Electric Vehicle Fleet for Garmisch-Partenkirchen
From left to right: Dr. Sabine Wagner (Fraunhofer IAO), First Mayor Garmisch-Partenkirchen Thomas Schmid, Second Mayor Garmisch-Partenkirchen Daniela Bittner, geschäftsleitender Beamter Markt GaPa Johann Eitzenberger, Dr. Christoph Ebert (e-GAP), Günther Forster (e-GAP)
Fraunhofer IAO is testing the viability of incorporating electric vehicles into the local authority’s fleet
As part of the “elektromobilisiert.de” project, the Fraunhofer Institute for Industrial Engineering IAO and the Institute for Human Factors and Technology Management IAT at the University of Stuttgart are examining the effects of integrating electric vehicles into Garmisch-Partenkirchen’s existing fleet. The project complements the e-GAP activities of Garmisch-Partenkirchen in its role as an electromobility model community.
In a time of climate change and debate over the functionality of electromobility, the mountain resort community of Garmisch-Partenkirchen in southern Germany is taking yet another groundbreaking step forward: in a six-month fleet test lasting from June to November 2013, the research partners’ e-mobility experts will assess the potential of upgrading the local authority’s own fleet to make it electric. Dr. Sabine Wagner, head of Fraunhofer IAO’s Garmisch-Partenkirchen branch lab, today got things moving by presenting First Mayor Thomas Schmid with the keys to the electric vehicles to be used in the test.
Mayor Schmid’s expectations from the “elektromobilisiert.de” project go beyond just getting advice about the future makeup of his community’s vehicle pool. He is also delighted at the chance both to give his employees a real taste of e-mobility and to enhance Garmisch-Partenkirchen’s role as an electromobility model community.
“Garmisch-Partenkirchen’s attitude toward e-mobility makes it a trend setter. We hope that other innovative communities and companies will take their cue from what is happening here,” says Wagner.
Dr. Christoph Ebert, project coordinator for the electromobility model community program, adds: “Through e-GAP, we’ve been able to turn Garmisch-Partenkirchen into a platform for applied research and development in the area of electromobility. We’re absolutely thrilled to be able to work even more closely at a local level with such an important partner as Fraunhofer IAO.”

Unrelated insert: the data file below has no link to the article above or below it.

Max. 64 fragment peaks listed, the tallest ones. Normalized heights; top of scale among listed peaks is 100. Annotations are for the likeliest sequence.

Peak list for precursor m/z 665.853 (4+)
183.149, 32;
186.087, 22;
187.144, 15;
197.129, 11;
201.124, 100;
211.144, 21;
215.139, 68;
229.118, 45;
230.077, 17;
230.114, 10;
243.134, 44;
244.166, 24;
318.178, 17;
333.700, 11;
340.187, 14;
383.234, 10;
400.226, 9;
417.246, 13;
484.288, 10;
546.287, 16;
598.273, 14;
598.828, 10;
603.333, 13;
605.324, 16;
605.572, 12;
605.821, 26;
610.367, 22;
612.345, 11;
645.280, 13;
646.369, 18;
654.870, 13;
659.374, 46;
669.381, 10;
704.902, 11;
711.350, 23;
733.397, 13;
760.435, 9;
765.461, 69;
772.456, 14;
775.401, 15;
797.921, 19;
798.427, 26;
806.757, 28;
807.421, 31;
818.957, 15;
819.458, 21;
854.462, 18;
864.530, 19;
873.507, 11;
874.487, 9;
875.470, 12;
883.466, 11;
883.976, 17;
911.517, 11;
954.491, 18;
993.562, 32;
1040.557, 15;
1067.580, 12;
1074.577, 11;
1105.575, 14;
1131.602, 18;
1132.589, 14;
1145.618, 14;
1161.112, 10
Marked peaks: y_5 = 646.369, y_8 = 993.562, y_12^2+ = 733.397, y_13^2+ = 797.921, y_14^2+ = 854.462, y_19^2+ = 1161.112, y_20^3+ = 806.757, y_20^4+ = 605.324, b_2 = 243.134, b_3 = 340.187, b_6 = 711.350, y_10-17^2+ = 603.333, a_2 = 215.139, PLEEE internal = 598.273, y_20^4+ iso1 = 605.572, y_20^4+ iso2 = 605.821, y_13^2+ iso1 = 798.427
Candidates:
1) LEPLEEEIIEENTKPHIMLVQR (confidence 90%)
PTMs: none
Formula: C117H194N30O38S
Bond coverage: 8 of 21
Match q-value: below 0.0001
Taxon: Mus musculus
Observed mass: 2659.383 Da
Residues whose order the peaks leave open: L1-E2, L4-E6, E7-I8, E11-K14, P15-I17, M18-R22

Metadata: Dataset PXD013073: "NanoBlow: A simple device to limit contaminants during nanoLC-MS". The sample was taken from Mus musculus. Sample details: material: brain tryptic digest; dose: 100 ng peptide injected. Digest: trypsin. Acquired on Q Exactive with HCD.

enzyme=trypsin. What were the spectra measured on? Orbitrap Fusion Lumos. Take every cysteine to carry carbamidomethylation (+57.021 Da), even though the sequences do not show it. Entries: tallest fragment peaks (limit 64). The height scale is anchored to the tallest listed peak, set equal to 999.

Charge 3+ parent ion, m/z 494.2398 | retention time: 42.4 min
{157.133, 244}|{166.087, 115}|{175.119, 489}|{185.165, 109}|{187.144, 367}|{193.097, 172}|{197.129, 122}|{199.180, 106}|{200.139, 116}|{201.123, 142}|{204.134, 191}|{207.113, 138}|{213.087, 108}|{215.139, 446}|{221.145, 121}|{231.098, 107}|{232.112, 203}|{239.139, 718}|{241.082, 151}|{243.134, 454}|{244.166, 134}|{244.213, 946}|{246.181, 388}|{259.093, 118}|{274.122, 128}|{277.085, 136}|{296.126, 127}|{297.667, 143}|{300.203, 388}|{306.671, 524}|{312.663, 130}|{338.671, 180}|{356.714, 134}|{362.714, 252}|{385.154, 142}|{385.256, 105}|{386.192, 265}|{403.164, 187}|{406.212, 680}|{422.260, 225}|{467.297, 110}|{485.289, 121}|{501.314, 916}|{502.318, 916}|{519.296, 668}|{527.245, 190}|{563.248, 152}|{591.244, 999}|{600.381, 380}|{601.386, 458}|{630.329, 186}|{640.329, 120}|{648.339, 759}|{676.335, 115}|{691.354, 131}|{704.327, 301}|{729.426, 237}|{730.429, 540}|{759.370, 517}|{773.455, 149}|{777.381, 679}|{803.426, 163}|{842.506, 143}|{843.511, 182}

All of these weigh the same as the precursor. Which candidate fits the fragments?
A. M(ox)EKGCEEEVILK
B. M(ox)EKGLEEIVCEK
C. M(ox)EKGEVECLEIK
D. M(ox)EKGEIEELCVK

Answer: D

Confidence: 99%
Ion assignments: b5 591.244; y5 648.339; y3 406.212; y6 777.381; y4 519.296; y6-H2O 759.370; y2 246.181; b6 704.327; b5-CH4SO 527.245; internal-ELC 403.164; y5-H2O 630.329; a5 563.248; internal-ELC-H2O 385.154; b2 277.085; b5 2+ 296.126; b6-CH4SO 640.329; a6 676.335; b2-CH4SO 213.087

Software developed by Fraunhofer IAO will be used to evaluate the existing fleet’s logbooks to help determine the potential for making the community’s fleet electric. This analysis will also take into account such factors as range and charging times. The researchers will also carry out a variety of simulations, including various scenarios for upgrading to an electric fleet together with analysis of the costs and environmental impact this would have, with the overall objective of maximizing both the extent of electrification and its economic rationale. And while the numbers are being crunched, eight electric test vehicles will be taking to the streets of Garmisch-Partenkirchen for a period of three months.
Going by the name “elektromobilisiert.de”, Fraunhofer IAO and the IAT at the University of Stuttgart are also offering other innovative public authorities, communities and companies the chance to have their fleets professionally tested. Operators can then see how their fleets might accommodate electric vehicles, and have the opportunity to literally road test electric vehicles.
As part of the e-GAP electromobility model community program, Fraunhofer IAO will be joined locally by some 20 industry and research institutions, all working closely together in eight different projects to examine the individual modules of e-mobility concepts. e-GAP is being coordinated by the regional Center of Competence for Electromobility, which is located within the Competence Center for Sports, Health and Technology. The project is being funded by Germany’s Federal Ministry of Transport, Building and Urban Development (BMVBS).